Hence, to say that Mr Todd had a high blood-alcohol level, when the level was a mere 105 mil per 100, is quite misleading. Why The Guardian sub-editor that wrote the headline wished to mislead us is a question open to debate...
There has been some speculation that Chief Constable Todd was the victim of some shadowy Seekrit Service plot as a result of his 'investigation' into CIA 'rendition' flights reported to have passed through British airports carrying kidnapped Muslims on their way to be tortured in compliant 3rd world dictatorships/client-states. The implication is that he stepped on some very sensitive toes in the course of his 'investigation'. I find such speculation to be fairly laughable in light of what our good friend Lord Patel wrote on the matter:
This was not, we must remind ourselves, in any way an official enquiry, he was not empowered to seek out evidence or witnesses, no crimes had been reported or recorded, no Minister had officially sanctioned such an enquiry, it had not been approved by anybody. ACPO has no legal authority to sanction any such enquiry. Indeed the letter he wrote to doe eyed media star Sami, was on Greater Manchester Police notepaper.
"On behalf of ACPO, " Mr Todd wrote, " I agreed to look at the issues. None of the airports involved are located within my own police area and, consequently, I was able to look at the issues with a degree of independence." Ho.Ho.Ho."UKIS and HMRC’s respective interests in General Aviation Reports relate to identifying risk in relation to passengers declared on the form and on movement of prohibited and restricted smuggled goods. Passengers who remain on board an aircraft that lands on UK soil, for example to refuel, are regarded as airside transit passengers and not normally subject to immigration or customs control unless they seek to enter the UK. Both Services firmly point out that if their staff suspected that passengers were being transported illegally or in breach of their human rights, this would be passed to the relevant authority – most likely the Police in the first instance."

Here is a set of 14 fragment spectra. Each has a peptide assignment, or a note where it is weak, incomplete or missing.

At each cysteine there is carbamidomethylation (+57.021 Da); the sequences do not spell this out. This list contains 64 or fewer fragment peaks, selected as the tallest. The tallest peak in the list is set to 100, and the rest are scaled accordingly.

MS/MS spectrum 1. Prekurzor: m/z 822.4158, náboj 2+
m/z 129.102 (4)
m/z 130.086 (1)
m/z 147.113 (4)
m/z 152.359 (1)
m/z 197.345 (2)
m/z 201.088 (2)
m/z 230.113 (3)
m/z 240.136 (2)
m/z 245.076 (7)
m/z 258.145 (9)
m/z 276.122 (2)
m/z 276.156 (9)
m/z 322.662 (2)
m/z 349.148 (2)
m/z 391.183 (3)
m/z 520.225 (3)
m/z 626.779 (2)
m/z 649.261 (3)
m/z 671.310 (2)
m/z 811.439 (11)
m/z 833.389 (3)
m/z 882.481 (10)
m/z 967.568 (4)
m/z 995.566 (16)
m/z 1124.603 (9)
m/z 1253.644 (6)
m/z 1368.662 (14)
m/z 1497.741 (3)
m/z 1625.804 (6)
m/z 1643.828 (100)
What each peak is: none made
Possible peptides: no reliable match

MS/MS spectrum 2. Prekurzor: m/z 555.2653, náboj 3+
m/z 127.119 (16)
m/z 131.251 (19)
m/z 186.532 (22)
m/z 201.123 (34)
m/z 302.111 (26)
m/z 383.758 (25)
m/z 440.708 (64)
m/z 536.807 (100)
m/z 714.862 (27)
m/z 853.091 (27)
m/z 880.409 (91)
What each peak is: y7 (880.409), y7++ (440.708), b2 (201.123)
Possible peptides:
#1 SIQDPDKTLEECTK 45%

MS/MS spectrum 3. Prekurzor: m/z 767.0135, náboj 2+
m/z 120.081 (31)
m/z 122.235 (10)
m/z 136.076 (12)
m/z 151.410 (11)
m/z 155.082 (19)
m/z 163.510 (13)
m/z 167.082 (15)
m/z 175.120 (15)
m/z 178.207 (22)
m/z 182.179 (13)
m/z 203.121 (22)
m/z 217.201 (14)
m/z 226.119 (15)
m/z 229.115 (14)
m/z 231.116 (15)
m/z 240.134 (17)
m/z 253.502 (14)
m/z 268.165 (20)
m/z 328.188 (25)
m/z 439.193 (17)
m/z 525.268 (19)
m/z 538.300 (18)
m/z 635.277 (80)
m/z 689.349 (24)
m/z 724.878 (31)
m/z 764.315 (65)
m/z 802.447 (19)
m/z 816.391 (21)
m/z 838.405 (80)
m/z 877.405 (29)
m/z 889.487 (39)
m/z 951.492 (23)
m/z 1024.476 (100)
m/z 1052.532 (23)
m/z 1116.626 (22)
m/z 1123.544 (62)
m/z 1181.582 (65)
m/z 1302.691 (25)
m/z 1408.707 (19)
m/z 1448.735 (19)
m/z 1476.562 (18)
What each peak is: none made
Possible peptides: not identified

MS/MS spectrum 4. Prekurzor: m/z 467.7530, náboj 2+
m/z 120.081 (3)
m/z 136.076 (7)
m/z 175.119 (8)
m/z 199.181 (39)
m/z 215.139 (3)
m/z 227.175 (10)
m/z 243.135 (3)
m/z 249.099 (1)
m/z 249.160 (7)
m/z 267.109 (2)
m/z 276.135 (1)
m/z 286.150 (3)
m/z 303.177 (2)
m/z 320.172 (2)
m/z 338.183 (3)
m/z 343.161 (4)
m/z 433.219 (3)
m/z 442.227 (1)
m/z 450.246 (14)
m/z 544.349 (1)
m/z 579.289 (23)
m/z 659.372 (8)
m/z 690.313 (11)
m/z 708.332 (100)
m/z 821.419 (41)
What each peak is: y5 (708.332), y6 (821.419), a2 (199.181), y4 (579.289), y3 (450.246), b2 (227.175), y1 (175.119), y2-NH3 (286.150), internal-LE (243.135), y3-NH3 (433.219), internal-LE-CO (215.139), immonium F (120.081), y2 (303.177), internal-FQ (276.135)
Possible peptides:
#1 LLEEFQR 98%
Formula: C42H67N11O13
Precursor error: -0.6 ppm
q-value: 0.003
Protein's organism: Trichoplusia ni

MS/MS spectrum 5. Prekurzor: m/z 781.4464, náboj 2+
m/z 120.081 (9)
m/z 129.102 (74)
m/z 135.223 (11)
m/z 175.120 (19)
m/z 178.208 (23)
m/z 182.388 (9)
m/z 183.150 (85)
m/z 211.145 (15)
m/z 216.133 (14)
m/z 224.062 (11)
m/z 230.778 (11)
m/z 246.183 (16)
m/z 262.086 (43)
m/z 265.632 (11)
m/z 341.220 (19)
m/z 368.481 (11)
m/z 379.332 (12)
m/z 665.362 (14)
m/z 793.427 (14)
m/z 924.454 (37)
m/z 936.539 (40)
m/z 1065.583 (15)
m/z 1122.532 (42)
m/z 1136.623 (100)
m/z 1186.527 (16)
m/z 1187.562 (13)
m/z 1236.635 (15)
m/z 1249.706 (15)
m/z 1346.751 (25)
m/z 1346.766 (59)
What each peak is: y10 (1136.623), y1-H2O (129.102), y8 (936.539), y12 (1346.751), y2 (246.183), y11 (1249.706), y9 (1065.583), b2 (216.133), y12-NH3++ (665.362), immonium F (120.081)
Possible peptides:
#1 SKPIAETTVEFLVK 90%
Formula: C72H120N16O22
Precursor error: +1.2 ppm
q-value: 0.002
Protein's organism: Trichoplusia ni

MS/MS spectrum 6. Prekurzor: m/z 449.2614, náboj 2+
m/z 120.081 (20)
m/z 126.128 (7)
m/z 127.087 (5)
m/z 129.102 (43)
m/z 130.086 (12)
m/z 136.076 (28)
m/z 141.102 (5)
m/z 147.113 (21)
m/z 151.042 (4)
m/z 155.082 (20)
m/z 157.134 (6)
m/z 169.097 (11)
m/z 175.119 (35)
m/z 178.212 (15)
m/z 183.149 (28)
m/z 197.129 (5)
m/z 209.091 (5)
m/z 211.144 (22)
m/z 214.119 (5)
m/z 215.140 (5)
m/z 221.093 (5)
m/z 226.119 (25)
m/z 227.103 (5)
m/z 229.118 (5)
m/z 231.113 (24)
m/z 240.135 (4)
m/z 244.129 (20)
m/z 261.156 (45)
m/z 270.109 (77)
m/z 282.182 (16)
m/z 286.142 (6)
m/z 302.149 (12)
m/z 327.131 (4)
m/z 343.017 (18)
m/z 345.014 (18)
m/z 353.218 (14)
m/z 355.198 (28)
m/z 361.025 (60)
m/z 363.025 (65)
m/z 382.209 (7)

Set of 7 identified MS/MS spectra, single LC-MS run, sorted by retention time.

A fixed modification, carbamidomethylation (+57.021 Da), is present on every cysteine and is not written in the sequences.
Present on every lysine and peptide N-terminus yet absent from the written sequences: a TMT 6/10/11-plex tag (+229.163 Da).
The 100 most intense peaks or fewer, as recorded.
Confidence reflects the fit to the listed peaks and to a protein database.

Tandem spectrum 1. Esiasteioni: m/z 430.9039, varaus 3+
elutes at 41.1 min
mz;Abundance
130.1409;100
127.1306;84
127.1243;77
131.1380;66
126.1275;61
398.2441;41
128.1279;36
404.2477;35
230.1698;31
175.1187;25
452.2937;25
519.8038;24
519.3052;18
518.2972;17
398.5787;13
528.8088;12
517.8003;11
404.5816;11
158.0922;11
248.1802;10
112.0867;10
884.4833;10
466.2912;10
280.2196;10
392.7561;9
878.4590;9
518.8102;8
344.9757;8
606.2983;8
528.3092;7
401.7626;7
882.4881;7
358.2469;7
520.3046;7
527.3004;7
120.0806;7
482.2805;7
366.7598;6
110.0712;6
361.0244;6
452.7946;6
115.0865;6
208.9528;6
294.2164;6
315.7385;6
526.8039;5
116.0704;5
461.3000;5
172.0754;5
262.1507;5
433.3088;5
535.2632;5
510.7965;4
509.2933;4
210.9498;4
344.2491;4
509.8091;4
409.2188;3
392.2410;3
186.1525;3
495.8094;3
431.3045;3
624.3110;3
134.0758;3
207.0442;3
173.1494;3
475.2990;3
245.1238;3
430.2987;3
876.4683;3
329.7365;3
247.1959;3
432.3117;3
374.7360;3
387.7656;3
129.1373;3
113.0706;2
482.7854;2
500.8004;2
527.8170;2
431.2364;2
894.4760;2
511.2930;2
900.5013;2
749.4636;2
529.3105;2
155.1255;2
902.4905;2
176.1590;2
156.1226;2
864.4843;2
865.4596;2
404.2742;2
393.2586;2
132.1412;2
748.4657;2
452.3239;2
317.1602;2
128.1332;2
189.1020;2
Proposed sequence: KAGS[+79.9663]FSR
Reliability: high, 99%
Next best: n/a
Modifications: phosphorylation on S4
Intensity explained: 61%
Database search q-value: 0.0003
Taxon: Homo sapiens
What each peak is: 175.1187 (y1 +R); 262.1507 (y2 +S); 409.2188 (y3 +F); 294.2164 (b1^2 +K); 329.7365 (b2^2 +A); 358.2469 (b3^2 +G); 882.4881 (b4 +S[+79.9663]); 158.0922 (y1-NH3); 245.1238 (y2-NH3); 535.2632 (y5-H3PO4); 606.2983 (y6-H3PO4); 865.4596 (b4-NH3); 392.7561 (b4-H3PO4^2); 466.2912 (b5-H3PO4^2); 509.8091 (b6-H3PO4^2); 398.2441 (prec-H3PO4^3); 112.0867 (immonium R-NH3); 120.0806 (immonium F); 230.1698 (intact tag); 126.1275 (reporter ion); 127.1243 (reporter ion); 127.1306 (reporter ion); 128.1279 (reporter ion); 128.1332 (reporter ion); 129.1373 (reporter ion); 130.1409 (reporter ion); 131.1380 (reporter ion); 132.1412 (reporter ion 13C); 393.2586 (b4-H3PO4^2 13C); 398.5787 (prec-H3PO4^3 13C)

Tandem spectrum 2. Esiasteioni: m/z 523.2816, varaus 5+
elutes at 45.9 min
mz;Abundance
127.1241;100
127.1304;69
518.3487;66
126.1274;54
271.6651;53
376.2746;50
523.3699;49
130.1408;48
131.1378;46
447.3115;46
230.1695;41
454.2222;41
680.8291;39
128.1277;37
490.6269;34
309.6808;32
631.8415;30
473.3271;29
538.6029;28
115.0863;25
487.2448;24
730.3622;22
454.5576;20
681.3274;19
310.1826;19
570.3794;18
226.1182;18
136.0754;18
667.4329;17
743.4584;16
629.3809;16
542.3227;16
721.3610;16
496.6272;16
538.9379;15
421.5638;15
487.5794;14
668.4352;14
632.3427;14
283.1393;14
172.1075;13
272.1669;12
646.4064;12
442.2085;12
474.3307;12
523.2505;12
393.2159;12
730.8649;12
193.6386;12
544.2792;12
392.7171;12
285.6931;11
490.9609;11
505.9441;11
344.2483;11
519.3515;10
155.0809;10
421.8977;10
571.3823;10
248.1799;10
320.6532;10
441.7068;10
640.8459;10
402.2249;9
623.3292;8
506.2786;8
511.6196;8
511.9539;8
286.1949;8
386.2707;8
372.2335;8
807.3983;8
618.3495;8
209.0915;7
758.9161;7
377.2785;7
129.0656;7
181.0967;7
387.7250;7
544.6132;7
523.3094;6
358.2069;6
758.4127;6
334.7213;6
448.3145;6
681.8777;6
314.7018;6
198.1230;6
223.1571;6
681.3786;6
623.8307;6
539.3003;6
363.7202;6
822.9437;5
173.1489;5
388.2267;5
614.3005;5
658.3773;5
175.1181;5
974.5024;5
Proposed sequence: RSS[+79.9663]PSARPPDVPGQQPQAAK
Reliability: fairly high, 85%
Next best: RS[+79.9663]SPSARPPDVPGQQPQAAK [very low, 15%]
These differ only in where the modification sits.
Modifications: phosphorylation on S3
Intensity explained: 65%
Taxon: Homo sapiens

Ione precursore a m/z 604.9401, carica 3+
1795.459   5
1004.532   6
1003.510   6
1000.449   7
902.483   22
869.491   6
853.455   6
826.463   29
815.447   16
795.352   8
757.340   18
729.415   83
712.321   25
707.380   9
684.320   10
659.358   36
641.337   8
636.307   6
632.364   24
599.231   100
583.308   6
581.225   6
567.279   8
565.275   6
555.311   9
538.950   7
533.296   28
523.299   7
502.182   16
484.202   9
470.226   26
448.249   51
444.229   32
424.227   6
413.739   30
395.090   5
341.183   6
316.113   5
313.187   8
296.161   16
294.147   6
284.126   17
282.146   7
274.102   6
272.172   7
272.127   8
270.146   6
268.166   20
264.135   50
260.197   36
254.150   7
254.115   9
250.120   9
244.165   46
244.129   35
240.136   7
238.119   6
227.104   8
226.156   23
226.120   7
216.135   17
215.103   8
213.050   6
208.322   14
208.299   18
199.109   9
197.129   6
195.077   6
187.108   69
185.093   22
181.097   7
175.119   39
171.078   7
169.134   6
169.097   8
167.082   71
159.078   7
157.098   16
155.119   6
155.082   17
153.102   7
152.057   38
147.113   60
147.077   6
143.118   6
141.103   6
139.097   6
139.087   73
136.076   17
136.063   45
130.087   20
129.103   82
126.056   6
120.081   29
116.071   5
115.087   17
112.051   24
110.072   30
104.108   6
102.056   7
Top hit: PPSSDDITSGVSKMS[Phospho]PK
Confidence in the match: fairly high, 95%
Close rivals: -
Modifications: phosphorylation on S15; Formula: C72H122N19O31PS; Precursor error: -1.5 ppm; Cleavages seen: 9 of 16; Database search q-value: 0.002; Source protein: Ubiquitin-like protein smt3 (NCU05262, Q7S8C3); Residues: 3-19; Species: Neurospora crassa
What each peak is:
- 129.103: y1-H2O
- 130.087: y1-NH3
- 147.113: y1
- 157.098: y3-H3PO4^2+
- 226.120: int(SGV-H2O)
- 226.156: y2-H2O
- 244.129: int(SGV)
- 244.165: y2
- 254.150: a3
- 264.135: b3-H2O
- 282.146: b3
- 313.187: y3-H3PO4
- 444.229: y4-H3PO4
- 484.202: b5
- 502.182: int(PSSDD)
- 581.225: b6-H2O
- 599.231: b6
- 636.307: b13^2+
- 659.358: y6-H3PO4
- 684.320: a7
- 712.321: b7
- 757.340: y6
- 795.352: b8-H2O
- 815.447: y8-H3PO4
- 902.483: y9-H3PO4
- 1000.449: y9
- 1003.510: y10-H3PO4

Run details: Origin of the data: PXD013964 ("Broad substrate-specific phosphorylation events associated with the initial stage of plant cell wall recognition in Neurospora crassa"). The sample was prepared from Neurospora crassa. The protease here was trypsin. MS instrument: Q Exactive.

"I am encouraged by the reassurances from my colleagues in HMRC and UKIS about the action their staff would take if they thought that these offences were being committed at a UK airport. I can add that police officers would take such allegations made to them, whether from UKIS, HMRC or any other source seriously and take appropriate action including boarding aircraft, if necessary, to investigate."
It appears that no aircraft were boarded, or if they were Chief Constable Todd had not discovered any evidence that they had.
Mind you, he didn't spend a lot of time or effort in looking. Or did he ?
Something that happened on the night of Wednesday, the 13th of March, 2008, may also have escaped your notice. It was announced that Inspector Neil Munro, 43, of Dorset, apparently jumped off a cross-Channel ferry.
Police inspector's body washed up on exclusive beachfront after he 'jumped off a ferry'
A commended police inspector has died after apparently jumping off a cross-Channel ferry, it was revealed today. Inspector Neil Munro, 43, boarded the Brittany Ferries ship alone late last night in Poole, Dorset. The married father-of-one - the third policeman thought to have killed himself in the space of four days - went overboard in Poole Harbour a short time after it set sail at 11.45pm.
Now for those of you that are counting:
twothree peelers immediately declared ‘suicided’ by the media in the space of a three days.
For some reason the words 'Bryn Estyn' popped into my head as soon as I heard the news of the First Policeman.
With the addition of the Second Policeman, the word 'Jersey' is also firmly lodged there.
Now that we have news of a Third Policeman, both of those words can now be joined by the word 'Portsmouth' also.
UPDATE : 3 Top Cops, 3 Suicides? and 3 Days
See also: The Third Policeman, by that alcoholic Irishman, Brian O'Nolan
alias: Flann O'Brien
alias: Myles na gCopaleen.